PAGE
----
Overall ranking: 59 (new entrant)
Contract caterer ranking: 14
Geoffrey Harrison is the managing director of Harrison Catering Services, a medium-sized contract caterer that he founded in Thame, Oxfordshire in 1994.
The privately-owned family business majors in the education sector, serving both state and independent schools. It has also built up a presence in the business and industry market.
Harrison, a trained chef, places the emphasis on fresh food that is prepared and cooked on site. The group's offering ranges from five-star hospitality and deli bars to coffee shops and grab-and-go outlets.
Geoffrey Harrison - Career guide
Geoffrey Harrison trained as a chef between 1962 and 1965 before joining Bateman Catering Organisation as a sous chef for the ICL account in Stevenage, where he rose to chef-manager.
He joined Gardner Merchant (now Sodexho) as catering manager of Ford's Dagenham plant, followed by the Ford of Europe headquarters in Warley.
From 1976 he was in charge of 29 contracts as district manager for the City of London before moving to Midland Catering in 1978 as a senior manager.
Harrison joined Sutcliffe Catering Group in 1980 where he took a variety of roles - sales manager for the Home Counties and general manager of Sutcliffe Vending - before landing the job of general manager of its schools division in 1983.
By 1987 he was responsible for all the Sutcliffe school contracts and he became managing director, Fairfield Catering, which he subsequently merged with the Sutcliffe business to create a single company.
Harrison left in 1994 to set up his own company along with his brother (finance director Peter Harrison), his son Gary (who handles purchasing and craft development) and his daughter Claire (manager of client services).
Geoffrey Harrison - What we think
Geoffrey Harrison founded Harrison Catering Services in April 1994 with £230,000 in start-up funds. It is now a £30m-plus turnover business that employs 2,000 staff and serves more than 80,000 meals a day (including 60,000 meals across 335 schools).
The last 12 years of Harrison's stretch at Sutcliffe gave him a solid grounding in the school meals sector which formed the initial drive of his new company.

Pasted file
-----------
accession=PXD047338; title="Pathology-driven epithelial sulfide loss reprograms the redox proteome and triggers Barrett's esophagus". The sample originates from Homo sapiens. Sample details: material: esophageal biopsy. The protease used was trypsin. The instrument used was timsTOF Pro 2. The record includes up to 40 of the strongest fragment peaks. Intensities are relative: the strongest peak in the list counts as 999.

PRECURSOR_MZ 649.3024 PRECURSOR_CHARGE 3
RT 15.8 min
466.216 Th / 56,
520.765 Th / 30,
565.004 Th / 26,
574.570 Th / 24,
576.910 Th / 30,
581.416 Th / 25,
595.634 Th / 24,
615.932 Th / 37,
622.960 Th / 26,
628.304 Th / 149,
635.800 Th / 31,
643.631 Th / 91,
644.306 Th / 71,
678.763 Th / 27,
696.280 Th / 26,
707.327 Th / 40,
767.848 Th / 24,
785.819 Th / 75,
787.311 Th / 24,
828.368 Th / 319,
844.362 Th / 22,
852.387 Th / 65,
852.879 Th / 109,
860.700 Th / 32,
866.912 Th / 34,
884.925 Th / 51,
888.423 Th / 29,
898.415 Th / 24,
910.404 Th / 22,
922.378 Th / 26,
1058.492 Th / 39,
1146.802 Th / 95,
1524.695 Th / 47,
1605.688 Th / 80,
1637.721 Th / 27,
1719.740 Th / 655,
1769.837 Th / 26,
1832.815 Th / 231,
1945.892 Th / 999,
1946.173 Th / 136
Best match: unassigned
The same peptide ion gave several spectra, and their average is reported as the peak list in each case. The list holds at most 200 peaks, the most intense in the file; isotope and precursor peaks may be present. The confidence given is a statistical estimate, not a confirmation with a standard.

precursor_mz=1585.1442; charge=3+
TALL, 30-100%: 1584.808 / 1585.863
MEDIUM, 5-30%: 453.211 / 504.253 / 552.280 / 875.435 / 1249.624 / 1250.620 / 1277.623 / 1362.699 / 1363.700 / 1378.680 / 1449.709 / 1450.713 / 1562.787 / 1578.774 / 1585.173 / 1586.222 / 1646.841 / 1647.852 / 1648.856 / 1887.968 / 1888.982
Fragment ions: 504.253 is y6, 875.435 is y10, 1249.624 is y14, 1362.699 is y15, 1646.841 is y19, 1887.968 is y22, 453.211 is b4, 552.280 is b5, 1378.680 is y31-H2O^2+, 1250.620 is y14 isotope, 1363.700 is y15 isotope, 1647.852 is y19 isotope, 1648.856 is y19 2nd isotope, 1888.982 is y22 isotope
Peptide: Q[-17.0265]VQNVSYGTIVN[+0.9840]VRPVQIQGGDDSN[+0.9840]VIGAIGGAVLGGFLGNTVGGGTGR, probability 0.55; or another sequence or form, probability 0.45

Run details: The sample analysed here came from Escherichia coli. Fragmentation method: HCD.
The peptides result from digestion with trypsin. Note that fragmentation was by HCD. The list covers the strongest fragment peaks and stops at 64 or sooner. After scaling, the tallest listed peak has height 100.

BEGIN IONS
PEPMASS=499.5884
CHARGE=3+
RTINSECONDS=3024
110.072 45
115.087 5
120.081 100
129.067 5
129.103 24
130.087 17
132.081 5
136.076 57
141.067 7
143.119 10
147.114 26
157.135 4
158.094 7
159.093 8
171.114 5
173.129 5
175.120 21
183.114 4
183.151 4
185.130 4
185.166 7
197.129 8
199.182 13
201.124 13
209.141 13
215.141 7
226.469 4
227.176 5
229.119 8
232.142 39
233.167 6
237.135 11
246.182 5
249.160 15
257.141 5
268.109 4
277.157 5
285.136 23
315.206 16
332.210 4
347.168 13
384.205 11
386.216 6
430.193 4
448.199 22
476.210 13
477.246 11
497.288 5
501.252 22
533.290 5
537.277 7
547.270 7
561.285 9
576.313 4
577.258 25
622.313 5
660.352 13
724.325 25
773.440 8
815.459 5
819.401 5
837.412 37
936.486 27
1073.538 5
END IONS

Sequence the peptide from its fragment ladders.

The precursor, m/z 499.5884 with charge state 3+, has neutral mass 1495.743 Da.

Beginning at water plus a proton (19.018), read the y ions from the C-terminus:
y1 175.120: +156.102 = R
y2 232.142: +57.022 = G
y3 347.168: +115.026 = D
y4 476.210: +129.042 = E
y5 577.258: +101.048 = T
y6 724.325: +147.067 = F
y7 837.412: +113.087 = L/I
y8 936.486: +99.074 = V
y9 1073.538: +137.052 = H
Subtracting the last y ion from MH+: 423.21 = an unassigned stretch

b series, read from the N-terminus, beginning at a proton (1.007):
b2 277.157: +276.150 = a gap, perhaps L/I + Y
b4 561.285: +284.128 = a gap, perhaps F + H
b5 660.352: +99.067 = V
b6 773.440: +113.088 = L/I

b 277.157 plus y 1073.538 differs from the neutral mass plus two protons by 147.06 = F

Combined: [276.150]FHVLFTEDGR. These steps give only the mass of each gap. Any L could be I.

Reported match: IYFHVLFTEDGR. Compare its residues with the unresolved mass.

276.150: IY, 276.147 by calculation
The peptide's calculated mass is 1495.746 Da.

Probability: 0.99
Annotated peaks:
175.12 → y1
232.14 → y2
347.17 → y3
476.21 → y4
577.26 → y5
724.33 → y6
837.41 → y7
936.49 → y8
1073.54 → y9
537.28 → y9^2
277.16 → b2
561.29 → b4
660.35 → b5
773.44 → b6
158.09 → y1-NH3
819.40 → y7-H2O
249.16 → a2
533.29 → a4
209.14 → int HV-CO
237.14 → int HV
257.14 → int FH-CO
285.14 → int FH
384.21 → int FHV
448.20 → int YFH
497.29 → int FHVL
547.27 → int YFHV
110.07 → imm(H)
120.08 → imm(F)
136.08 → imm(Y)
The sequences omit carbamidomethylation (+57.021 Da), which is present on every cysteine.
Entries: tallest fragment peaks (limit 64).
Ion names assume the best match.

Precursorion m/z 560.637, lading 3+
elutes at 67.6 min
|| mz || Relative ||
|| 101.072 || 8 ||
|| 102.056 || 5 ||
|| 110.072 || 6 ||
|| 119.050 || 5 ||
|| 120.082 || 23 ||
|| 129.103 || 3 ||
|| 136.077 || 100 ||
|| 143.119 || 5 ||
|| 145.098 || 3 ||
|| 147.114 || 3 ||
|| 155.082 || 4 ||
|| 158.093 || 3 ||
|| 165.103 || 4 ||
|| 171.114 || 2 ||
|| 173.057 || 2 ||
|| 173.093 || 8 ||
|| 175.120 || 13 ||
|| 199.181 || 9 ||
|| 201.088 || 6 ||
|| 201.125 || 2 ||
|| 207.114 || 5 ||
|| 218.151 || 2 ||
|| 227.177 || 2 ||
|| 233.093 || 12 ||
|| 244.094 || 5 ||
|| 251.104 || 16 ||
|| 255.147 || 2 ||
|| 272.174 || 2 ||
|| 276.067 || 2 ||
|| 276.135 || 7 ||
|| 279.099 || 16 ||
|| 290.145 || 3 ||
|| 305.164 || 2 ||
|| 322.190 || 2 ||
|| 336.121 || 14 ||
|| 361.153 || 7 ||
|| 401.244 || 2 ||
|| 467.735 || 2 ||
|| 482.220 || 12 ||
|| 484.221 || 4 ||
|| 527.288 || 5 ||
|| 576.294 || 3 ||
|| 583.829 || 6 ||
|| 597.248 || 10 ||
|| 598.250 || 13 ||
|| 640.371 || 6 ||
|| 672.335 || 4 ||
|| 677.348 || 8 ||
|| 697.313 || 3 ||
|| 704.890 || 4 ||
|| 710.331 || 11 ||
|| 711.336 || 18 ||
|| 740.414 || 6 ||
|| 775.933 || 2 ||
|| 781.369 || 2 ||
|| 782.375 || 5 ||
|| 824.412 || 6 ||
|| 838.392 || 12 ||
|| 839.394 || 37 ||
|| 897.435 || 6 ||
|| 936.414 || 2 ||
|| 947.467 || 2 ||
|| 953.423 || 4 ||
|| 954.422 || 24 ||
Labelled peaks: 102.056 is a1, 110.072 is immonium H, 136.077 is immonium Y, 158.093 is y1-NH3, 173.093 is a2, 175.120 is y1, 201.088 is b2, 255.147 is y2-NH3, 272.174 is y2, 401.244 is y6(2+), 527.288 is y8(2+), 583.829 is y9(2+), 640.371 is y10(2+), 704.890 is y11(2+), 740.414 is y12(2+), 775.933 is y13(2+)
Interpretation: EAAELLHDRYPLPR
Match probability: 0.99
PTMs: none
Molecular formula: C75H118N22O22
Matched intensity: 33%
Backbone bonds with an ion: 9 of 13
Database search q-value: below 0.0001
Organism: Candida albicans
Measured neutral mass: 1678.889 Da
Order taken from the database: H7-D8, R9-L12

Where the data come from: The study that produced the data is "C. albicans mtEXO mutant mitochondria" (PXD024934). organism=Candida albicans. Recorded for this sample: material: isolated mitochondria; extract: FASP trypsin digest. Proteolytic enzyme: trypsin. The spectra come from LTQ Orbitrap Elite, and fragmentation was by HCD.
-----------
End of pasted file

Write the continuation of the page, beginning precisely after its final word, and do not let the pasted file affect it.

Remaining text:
As general manager, Harrison opened the UK's first privatised state school meals service in the London Borough of Merton, producing 25,000 meals a week from a central production kitchen to 54 sites. At the same time, he was responsible for 15 secondary schools and a College of Further Education. He soon added 18 Buckinghamshire grammar schools (in 1984) and 32 Dorset secondary schools the following year.
Harrison Catering Services was running three school meals contracts within its first four months and its first B&I contract (with Flight Refueling in Wimbourne, Dorset) in 1996.
The group grew organically until its 10th year, when it was a £22m business running 150 sites.
In November 2003, it made its first acquisition when it bought 13 contracts (12 in the B&I sector) from Yorkshire-based O'Malleys Kitchen Restaurants which had a combined annual turnover of £2m. This came a month after its biggest education deal to date - a £3m-a-year, five-year contract with Ealing Council to provide 9,500 meals a day to 61 primary and special schools.
A personal recommendation from Rose Gray of the River Café netted Harrisons its biggest B&I contract in October 2005, a £2m-turnover contract to feed 3,200 Carphone Warehouse staff across , a £2m-turnover contract to feed 3,200 staff across five sites.
The appointment of top-notch executive chef Mark Stower, who studied under the Roux brothers at Le Gavroche, underlines Harrison's commitment cooking. A flat management structure allows chefs and managers to choose their own quality suppliers and the group's refusal to tie itself to long-term supply deals enables it pass on the benefits of market fluctuations.
Harrison noted as early as 2001 that the provision of fresh food could boost sales by up to 20% in some schools and by 30% in B&I sites.
This approach enabled Harrisons to increase school meals uptake from 47% to 58% between 2004 and 2005 at Christchurch Church of England primary school in Battersea, a contract regarded by its former caterer as commercially unviable. Similarly, the group increased meal uptake from 53% to 68% between 2004 and 2006 across 64 (mostly primary) schools in Lambeth, compared with a London average of 45%.
Geoffrey Harrison - Further information